Thursday, December 20, 2007


Profgrrrl has a thread about how people compute their grades. I commented there, but thought I would elaborate here.

Like her, I use a spreadsheet ... but I use Quattro Pro to do the grade computation rather than M$ XL. I also use an old fashioned grade book, which stays in my briefcase. The grade book is only for transient records (I don't carry a computer around with me), answering student questions, flagging something that will need correction (whether late assignments or a grading error) and a bit of permanence should something crash.

There was a gap where I only did research, so I can't tie my transition from paper to a spreadsheet to any specific change in the available tools. My history doing grades is quite a long one:

  • Undergrad TA: All grades were calculated by hand, since calculators did not exist at the time and slide rules can't do addition. Exams and quiz scores were added up by hand, as were final averages. Some habits carry over from those times. I still keep a grade book in that style, and I still transfer the sub-total for each page to the front of the exam for final computing. That was when I was teaching math, and lots of math faculty still do it this way.
  • Grad Student: I had a calculator, so most serious arithmetic was done that way. Exam scores were usually added up in my head, because I could do it faster than a calculator. Never bothered to write a grading program in Fortran because they already had one (or was it in COBOL?) for the really big lecture classes that did not have any homework grade.
  • Side comment: That was where I was taught how to grade exams really efficiently. It was only recently that I learned this had a name: rubric. But it is more than that, it is an assembly-line-like process. I may blog about it if asked. Once you can grade one problem on 750 exams, accurately and efficiently, you can grade anything.
  • Research Faculty: I taught some classes while on a full-time appointment that allowed that in addition to doing research. That was where I developed a grading spreadsheet in Quattro Pro that I still use today. It had three sheets (summary, homework, exams) just like mine does today.
  • CC Faculty: Nothing much changed, so nothing much changed. Once you have a PC, there is not much else to do but put it on your phone. But the security issues if that phone got lost? Priceless.
My comment on Profgrrrrl's blog about not having to remember how to do formulas comes from this experience. I have not built a totally new spreadsheet since the first one, maybe 15 years ago. I've only had to make minor adjustments as my grading formula changes.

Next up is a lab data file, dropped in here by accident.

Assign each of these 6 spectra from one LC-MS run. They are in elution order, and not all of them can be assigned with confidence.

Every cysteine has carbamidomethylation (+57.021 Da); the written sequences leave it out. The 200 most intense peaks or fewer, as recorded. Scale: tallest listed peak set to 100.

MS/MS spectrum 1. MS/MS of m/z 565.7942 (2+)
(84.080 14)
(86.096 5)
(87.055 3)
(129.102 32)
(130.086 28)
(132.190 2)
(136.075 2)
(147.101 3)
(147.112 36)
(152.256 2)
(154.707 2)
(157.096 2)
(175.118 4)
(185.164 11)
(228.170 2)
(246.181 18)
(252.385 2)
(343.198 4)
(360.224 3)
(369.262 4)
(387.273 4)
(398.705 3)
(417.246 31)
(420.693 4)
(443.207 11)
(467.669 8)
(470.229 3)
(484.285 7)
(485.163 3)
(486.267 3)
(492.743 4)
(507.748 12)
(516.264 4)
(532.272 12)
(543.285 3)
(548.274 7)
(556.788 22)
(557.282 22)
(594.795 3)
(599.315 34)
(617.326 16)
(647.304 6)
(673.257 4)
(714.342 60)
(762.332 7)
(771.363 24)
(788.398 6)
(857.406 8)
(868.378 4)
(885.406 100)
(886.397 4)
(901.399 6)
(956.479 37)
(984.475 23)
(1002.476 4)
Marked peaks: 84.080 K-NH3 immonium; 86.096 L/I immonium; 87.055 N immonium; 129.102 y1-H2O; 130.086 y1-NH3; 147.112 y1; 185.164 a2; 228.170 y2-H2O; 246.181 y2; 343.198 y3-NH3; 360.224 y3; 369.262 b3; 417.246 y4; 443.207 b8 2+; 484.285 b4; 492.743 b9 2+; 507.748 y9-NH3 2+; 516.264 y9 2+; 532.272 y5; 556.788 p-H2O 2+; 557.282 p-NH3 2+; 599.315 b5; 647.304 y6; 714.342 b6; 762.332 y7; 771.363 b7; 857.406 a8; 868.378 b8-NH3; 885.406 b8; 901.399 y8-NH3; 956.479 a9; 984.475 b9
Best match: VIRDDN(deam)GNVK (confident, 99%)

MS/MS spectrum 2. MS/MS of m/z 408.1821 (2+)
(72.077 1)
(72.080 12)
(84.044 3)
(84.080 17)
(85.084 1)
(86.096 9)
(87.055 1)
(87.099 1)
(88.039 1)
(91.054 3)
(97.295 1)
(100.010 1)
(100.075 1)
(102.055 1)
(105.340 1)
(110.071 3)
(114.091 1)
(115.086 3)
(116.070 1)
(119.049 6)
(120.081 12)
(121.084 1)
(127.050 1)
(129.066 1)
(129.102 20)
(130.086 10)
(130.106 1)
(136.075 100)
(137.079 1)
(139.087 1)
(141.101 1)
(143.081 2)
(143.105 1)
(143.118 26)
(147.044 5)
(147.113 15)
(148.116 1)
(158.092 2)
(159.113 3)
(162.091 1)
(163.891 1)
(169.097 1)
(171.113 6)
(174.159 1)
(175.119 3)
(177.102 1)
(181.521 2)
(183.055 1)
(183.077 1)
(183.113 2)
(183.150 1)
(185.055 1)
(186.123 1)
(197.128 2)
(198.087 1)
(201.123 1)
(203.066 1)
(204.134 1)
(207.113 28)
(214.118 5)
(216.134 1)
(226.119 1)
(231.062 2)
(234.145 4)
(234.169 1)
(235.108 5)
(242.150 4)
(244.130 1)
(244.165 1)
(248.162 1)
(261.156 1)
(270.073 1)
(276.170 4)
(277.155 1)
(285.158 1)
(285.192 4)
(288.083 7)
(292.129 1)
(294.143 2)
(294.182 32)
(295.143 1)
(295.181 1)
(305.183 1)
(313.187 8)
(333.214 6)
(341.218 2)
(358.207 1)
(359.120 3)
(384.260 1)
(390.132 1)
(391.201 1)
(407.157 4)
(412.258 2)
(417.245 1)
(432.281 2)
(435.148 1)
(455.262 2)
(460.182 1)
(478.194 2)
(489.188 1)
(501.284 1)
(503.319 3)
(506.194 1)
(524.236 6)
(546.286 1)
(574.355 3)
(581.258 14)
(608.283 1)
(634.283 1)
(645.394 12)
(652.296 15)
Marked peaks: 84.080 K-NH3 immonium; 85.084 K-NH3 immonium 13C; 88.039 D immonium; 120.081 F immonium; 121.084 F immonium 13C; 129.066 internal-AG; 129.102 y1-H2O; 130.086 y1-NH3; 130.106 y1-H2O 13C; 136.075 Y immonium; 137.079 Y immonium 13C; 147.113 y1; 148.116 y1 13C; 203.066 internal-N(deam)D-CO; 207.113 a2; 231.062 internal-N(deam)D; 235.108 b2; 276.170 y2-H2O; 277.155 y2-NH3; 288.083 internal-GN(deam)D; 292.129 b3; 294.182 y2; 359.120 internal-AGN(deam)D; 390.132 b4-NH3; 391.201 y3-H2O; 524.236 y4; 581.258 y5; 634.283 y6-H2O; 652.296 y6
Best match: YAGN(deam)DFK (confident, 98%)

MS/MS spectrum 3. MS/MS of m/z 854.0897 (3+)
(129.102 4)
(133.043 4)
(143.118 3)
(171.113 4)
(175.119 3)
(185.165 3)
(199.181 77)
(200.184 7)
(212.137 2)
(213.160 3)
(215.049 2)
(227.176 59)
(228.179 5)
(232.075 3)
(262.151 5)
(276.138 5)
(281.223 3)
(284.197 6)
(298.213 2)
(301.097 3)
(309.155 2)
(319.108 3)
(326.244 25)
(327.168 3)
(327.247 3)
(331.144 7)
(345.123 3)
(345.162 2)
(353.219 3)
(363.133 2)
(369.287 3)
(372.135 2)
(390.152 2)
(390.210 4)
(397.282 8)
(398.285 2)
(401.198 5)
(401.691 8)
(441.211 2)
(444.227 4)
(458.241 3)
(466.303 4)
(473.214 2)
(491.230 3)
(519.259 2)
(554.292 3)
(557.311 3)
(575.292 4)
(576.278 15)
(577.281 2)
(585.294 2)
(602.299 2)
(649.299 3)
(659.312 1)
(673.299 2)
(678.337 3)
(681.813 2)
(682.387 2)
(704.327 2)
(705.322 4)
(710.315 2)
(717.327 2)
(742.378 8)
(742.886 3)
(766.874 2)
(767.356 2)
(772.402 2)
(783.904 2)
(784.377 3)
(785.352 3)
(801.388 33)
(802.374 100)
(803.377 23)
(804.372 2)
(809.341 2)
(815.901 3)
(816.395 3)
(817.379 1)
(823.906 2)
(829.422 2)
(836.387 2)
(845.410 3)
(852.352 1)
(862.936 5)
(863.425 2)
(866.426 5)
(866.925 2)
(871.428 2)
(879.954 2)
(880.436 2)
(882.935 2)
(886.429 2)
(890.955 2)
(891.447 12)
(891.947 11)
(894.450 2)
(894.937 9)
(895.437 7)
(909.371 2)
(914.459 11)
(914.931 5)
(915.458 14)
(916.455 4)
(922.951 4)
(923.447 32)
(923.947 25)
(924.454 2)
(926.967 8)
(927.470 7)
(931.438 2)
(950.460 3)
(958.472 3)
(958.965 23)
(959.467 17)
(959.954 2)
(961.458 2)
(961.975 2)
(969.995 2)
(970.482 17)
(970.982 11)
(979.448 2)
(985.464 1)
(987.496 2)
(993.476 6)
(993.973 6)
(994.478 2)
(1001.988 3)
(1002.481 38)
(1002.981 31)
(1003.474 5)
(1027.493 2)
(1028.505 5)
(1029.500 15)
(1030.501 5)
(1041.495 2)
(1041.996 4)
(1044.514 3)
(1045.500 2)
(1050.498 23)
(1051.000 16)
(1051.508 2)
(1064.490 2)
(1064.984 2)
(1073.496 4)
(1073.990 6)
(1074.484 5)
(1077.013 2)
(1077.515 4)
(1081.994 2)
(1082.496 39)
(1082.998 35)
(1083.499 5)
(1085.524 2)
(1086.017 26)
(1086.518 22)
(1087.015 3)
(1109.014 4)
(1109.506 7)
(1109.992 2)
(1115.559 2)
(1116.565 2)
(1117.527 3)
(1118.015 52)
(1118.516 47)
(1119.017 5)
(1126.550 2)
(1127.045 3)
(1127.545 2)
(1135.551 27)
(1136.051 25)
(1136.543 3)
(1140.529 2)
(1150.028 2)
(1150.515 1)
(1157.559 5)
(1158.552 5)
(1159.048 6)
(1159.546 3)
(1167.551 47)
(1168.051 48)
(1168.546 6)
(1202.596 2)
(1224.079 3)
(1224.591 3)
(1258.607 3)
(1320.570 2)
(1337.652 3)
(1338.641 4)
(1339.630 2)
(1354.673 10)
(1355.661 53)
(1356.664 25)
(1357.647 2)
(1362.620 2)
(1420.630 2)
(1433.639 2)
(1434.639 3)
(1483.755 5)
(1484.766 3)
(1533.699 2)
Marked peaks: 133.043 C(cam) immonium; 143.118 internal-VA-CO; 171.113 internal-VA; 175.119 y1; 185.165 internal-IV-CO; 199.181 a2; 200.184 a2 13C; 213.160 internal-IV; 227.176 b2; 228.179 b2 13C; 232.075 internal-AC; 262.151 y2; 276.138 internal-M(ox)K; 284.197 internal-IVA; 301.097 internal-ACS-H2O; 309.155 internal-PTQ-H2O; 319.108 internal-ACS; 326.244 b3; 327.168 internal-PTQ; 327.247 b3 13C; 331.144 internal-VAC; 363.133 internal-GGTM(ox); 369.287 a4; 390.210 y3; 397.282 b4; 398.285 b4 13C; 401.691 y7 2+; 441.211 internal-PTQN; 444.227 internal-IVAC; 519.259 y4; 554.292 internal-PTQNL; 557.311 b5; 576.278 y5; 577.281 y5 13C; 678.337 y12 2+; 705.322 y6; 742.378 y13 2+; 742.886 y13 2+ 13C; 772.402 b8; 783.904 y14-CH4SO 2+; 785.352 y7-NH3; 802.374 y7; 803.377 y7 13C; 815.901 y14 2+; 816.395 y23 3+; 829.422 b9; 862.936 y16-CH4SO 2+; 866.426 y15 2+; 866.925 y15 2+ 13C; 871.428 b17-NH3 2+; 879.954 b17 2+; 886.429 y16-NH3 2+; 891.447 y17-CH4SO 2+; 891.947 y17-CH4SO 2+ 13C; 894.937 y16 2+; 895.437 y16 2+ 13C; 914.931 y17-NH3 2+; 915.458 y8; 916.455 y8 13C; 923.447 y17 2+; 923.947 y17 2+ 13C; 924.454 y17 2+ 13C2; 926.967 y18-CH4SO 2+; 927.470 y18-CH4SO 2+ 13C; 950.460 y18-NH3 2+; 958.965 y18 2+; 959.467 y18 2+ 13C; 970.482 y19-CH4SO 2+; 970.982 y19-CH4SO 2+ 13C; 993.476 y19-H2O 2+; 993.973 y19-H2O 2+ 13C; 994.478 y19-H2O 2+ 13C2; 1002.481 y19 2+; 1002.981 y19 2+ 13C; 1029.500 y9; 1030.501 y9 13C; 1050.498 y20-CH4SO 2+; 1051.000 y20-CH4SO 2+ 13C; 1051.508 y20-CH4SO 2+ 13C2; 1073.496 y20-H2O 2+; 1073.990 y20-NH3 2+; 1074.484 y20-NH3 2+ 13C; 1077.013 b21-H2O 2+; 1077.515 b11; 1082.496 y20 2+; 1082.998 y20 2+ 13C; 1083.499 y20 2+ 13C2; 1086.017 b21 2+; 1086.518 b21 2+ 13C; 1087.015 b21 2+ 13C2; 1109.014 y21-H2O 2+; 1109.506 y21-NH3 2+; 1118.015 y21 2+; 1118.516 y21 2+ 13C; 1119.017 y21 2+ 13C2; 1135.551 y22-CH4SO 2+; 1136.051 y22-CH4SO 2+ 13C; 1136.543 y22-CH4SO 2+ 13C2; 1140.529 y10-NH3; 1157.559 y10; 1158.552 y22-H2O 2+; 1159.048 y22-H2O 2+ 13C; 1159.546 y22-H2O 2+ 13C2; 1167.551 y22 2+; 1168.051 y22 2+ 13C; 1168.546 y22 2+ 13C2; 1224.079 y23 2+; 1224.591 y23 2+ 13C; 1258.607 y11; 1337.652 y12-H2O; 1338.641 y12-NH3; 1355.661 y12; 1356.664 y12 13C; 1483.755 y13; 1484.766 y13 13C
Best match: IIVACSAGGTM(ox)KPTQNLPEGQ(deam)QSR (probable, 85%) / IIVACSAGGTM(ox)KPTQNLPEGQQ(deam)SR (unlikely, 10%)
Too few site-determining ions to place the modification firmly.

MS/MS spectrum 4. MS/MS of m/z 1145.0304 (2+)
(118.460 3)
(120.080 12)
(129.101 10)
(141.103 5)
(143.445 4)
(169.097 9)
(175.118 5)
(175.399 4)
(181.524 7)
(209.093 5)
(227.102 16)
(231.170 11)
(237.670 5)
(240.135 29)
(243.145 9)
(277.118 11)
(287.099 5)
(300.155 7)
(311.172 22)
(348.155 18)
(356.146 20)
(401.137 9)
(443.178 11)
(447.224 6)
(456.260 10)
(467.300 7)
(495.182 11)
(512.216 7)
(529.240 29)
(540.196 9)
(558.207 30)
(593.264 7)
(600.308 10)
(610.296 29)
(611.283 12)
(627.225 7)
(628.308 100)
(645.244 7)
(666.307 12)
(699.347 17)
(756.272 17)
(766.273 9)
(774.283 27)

So my grading process has two stages. I first enter grades into the grade book, even if I am home where the computer version lives. They go in the grade book with the same pen I have in my hand, and are easily entered in random order. (I alphabetize exams before handing them back, but not labs or homework, so that is an important detail. I can see an entire class in my grade book, but can't see the entire list on a computer screen.) I then copy them into the computer, now alphabetically, and cross check if it is important, like an exam.

At the end of the year, I "print" the final spreadsheet info to pdf and keep it on two different computers (home and work) and in two separate hard-copy files (one with the final exams at work, the other is the actual gradebook).

I can't imagine not using a spreadsheet. Besides the advantage of getting the numeric grades as soon as the final exam numbers go into the computer, it is also easy to generate midterm and other grades for the students. I don't use Bb for this because I use a different course management system and our college does not automate grade transfer from Bb to our on-line grade entry system. I'd have to transfer too much info from one place to another to make that work.

A big part of the grade comes from HW managed through a non-proprietary course management system. I print its gradebook for each block of HW when I give an exam, and use that for two things. One, it is a hard record of those grades that get transferred into my grade book and computer, and two, it is a way to keep records on possible correlations between specific exam questions and HW performance on related problems. Are they learning? I've learned that it matters more whether they tried the problem seriously than if they got it right. Kids who get it right by using their book, notes, or (more likely) advice from friends might not do as well as kids who got it wrong but figured out what they were doing wrong after they saw the answer. In fact, I have evidence that this is exactly what happens.

1 comment:

Schlupp said...

How does the grading assembly-line work?